Aquilina denied the motion, stating not enough citizens pay attention to news coverage for it to make a difference.
"This community will decide what happens here," she said.
The next denied motion attempted to offer an alleged victim's past sexual history as evidence during the trial. The defense argued "Victim C," as she is identified in the case, should testify about any previous reported sexual assault prior to Nassar.
"Victim C" is known publicly as Rachael Denhollander. The defense argued Denhollander has been a public "ringleader" in the case and has misguided many into "believing" they were sexually abused by Nassar.
In response, the prosecution argued this motion was essentially victim blaming and attacking Denhollander's credibility.
Aquilina denied the motion, citing a Michigan rape shield law that protects alleged victims from having to present information about previous sexual history during trial.
A motion to quash four of the charges against Nassar was also denied. Nassar's attorneys wanted the charges dropped because they are "too vague." Aquilina said the argument "fell short."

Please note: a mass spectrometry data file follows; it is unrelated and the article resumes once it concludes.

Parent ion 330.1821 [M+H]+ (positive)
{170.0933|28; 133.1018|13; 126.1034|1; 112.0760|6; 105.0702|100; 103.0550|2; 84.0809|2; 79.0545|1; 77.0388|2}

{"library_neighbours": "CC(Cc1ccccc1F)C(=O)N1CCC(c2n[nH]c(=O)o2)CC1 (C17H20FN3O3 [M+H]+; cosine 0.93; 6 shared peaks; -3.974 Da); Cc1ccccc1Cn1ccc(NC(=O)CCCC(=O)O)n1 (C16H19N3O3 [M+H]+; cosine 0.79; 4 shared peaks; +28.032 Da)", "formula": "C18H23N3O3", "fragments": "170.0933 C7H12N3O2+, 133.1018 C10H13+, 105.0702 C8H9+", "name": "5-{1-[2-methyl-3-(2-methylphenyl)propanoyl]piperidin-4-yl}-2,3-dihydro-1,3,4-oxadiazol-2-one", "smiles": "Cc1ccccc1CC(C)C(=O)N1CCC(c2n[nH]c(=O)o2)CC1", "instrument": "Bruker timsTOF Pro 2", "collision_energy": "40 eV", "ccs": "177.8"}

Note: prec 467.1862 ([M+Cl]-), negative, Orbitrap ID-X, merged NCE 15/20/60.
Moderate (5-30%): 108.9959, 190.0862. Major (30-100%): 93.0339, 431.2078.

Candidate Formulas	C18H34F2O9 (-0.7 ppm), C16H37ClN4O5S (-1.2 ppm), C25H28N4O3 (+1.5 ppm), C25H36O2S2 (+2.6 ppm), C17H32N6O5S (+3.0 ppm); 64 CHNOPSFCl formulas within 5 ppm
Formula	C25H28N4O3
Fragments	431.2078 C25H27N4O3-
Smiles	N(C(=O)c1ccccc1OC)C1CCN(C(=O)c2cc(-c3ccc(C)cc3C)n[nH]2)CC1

Nassar is accused of sexually abusing over 140 women and girls under the guise of medical treatment. He was arrested in December 2016 on charges of possessing “at least 37,000” images of child pornography to which he has pleaded guilty. His sentencing for these charges is set for Dec. 7.
Nassar additionally faces criminal sexual assault charges in Ingham County and Eaton County. Trials for these charges will begin in early 2018. He is also a defendant in a number of civil cases, many alongside MSU.